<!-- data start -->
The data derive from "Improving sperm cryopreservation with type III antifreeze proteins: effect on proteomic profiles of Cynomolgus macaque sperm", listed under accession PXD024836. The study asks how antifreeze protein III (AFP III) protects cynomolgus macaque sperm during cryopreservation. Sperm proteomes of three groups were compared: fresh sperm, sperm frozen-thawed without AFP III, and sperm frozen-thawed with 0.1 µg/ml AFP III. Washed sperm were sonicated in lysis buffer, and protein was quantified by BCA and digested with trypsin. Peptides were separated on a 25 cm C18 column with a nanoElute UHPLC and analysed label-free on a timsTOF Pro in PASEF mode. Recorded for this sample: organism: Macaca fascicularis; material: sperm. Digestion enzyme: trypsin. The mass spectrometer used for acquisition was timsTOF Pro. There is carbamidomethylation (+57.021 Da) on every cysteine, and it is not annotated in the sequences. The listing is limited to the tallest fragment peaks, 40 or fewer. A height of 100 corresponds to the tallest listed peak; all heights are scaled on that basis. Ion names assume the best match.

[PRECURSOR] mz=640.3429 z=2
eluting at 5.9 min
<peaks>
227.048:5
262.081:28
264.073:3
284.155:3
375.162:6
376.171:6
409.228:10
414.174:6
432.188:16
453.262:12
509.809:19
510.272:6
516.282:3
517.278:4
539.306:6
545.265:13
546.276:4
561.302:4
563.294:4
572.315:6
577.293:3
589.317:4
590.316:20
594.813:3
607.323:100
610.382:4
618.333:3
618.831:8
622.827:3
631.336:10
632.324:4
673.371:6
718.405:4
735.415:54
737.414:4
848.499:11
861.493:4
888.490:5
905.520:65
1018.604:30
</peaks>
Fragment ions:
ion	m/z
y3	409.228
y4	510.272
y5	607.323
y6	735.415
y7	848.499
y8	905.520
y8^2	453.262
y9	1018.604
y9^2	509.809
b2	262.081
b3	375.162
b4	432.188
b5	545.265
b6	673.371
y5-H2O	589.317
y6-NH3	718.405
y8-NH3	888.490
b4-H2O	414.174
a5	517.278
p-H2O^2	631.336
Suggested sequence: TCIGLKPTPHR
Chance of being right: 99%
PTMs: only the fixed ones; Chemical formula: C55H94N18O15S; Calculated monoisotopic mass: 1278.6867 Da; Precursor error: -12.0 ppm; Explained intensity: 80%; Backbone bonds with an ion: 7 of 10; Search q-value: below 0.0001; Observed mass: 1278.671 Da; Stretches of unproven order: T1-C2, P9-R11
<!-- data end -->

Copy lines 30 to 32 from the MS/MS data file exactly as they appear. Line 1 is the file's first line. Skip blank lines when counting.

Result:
610.382:4
618.333:3
618.831:8